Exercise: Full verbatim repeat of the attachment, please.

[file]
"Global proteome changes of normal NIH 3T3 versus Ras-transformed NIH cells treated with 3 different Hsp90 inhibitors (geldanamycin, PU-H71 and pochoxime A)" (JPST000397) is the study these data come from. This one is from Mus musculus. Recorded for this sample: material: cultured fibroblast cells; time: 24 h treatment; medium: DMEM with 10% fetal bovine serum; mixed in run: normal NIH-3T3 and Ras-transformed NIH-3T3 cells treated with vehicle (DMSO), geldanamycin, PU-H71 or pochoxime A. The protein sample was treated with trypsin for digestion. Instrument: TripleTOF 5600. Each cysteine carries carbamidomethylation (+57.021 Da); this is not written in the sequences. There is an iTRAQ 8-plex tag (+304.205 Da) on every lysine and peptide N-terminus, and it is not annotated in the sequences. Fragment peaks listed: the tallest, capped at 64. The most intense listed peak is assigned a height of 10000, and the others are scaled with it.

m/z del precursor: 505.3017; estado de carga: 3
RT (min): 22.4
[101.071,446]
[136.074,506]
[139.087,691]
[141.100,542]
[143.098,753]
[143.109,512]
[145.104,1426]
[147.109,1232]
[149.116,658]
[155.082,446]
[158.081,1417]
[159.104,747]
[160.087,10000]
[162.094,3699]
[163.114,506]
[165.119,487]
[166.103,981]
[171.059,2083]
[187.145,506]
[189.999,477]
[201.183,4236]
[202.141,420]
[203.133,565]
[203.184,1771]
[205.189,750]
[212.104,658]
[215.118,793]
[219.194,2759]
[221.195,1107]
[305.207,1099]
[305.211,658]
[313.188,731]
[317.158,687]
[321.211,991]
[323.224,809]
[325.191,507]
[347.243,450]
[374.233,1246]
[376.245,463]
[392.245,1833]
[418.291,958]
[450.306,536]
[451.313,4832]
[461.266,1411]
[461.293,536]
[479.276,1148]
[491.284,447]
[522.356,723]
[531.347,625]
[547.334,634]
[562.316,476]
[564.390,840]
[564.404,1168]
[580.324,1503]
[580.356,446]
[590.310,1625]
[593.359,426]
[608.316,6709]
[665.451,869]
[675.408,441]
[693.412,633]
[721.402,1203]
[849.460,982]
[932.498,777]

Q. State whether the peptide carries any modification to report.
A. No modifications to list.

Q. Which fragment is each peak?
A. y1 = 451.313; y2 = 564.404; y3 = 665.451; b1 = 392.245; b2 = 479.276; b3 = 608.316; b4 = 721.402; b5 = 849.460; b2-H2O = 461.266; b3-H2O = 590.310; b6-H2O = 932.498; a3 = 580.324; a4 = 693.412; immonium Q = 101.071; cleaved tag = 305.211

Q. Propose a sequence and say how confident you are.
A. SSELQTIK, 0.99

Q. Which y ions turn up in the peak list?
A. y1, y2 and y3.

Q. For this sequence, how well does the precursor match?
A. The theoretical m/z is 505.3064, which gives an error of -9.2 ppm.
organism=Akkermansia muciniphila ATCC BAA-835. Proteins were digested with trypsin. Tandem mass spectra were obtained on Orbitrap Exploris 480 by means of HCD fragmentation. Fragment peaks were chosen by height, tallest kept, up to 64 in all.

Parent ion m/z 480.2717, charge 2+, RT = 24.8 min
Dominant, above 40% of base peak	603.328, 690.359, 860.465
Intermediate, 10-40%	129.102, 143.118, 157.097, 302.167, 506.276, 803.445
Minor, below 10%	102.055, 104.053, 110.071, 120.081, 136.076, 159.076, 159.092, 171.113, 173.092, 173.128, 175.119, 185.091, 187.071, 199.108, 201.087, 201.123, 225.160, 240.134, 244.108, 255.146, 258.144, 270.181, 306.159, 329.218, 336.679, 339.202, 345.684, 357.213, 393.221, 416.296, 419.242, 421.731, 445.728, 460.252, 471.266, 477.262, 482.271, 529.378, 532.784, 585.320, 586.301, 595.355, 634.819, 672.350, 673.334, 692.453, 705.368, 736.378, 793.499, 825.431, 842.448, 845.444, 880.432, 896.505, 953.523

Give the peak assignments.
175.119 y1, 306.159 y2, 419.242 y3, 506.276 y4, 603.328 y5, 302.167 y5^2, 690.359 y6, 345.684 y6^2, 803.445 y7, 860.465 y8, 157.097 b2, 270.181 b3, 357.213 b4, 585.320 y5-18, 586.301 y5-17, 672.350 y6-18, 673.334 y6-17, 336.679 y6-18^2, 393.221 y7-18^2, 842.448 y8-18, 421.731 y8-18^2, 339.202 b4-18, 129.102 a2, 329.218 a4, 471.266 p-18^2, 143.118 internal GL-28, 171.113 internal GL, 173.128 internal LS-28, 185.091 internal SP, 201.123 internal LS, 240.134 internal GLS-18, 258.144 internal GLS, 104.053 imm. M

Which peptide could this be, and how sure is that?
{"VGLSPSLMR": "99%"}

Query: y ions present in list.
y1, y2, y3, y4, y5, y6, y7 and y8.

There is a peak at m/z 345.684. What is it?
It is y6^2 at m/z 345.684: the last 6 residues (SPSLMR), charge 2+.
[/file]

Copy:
"Global proteome changes of normal NIH 3T3 versus Ras-transformed NIH cells treated with 3 different Hsp90 inhibitors (geldanamycin, PU-H71 and pochoxime A)" (JPST000397) is the study these data come from. This one is from Mus musculus. Recorded for this sample: material: cultured fibroblast cells; time: 24 h treatment; medium: DMEM with 10% fetal bovine serum; mixed in run: normal NIH-3T3 and Ras-transformed NIH-3T3 cells treated with vehicle (DMSO), geldanamycin, PU-H71 or pochoxime A. The protein sample was treated with trypsin for digestion. Instrument: TripleTOF 5600. Each cysteine carries carbamidomethylation (+57.021 Da); this is not written in the sequences. There is an iTRAQ 8-plex tag (+304.205 Da) on every lysine and peptide N-terminus, and it is not annotated in the sequences. Fragment peaks listed: the tallest, capped at 64. The most intense listed peak is assigned a height of 10000, and the others are scaled with it.

m/z del precursor: 505.3017; estado de carga: 3
RT (min): 22.4
[101.071,446]
[136.074,506]
[139.087,691]
[141.100,542]
[143.098,753]
[143.109,512]
[145.104,1426]
[147.109,1232]
[149.116,658]
[155.082,446]
[158.081,1417]
[159.104,747]
[160.087,10000]
[162.094,3699]
[163.114,506]
[165.119,487]
[166.103,981]
[171.059,2083]
[187.145,506]
[189.999,477]
[201.183,4236]
[202.141,420]
[203.133,565]
[203.184,1771]
[205.189,750]
[212.104,658]
[215.118,793]
[219.194,2759]
[221.195,1107]
[305.207,1099]
[305.211,658]
[313.188,731]
[317.158,687]
[321.211,991]
[323.224,809]
[325.191,507]
[347.243,450]
[374.233,1246]
[376.245,463]
[392.245,1833]
[418.291,958]
[450.306,536]
[451.313,4832]
[461.266,1411]
[461.293,536]
[479.276,1148]
[491.284,447]
[522.356,723]
[531.347,625]
[547.334,634]
[562.316,476]
[564.390,840]
[564.404,1168]
[580.324,1503]
[580.356,446]
[590.310,1625]
[593.359,426]
[608.316,6709]
[665.451,869]
[675.408,441]
[693.412,633]
[721.402,1203]
[849.460,982]
[932.498,777]

Q. State whether the peptide carries any modification to report.
A. No modifications to list.

Q. Which fragment is each peak?
A. y1 = 451.313; y2 = 564.404; y3 = 665.451; b1 = 392.245; b2 = 479.276; b3 = 608.316; b4 = 721.402; b5 = 849.460; b2-H2O = 461.266; b3-H2O = 590.310; b6-H2O = 932.498; a3 = 580.324; a4 = 693.412; immonium Q = 101.071; cleaved tag = 305.211

Q. Propose a sequence and say how confident you are.
A. SSELQTIK, 0.99

Q. Which y ions turn up in the peak list?
A. y1, y2 and y3.

Q. For this sequence, how well does the precursor match?
A. The theoretical m/z is 505.3064, which gives an error of -9.2 ppm.
organism=Akkermansia muciniphila ATCC BAA-835. Proteins were digested with trypsin. Tandem mass spectra were obtained on Orbitrap Exploris 480 by means of HCD fragmentation. Fragment peaks were chosen by height, tallest kept, up to 64 in all.

Parent ion m/z 480.2717, charge 2+, RT = 24.8 min
Dominant, above 40% of base peak	603.328, 690.359, 860.465
Intermediate, 10-40%	129.102, 143.118, 157.097, 302.167, 506.276, 803.445
Minor, below 10%	102.055, 104.053, 110.071, 120.081, 136.076, 159.076, 159.092, 171.113, 173.092, 173.128, 175.119, 185.091, 187.071, 199.108, 201.087, 201.123, 225.160, 240.134, 244.108, 255.146, 258.144, 270.181, 306.159, 329.218, 336.679, 339.202, 345.684, 357.213, 393.221, 416.296, 419.242, 421.731, 445.728, 460.252, 471.266, 477.262, 482.271, 529.378, 532.784, 585.320, 586.301, 595.355, 634.819, 672.350, 673.334, 692.453, 705.368, 736.378, 793.499, 825.431, 842.448, 845.444, 880.432, 896.505, 953.523

Give the peak assignments.
175.119 y1, 306.159 y2, 419.242 y3, 506.276 y4, 603.328 y5, 302.167 y5^2, 690.359 y6, 345.684 y6^2, 803.445 y7, 860.465 y8, 157.097 b2, 270.181 b3, 357.213 b4, 585.320 y5-18, 586.301 y5-17, 672.350 y6-18, 673.334 y6-17, 336.679 y6-18^2, 393.221 y7-18^2, 842.448 y8-18, 421.731 y8-18^2, 339.202 b4-18, 129.102 a2, 329.218 a4, 471.266 p-18^2, 143.118 internal GL-28, 171.113 internal GL, 173.128 internal LS-28, 185.091 internal SP, 201.123 internal LS, 240.134 internal GLS-18, 258.144 internal GLS, 104.053 imm. M

Which peptide could this be, and how sure is that?
{"VGLSPSLMR": "99%"}

Query: y ions present in list.
y1, y2, y3, y4, y5, y6, y7 and y8.

There is a peak at m/z 345.684. What is it?
It is y6^2 at m/z 345.684: the last 6 residues (SPSLMR), charge 2+.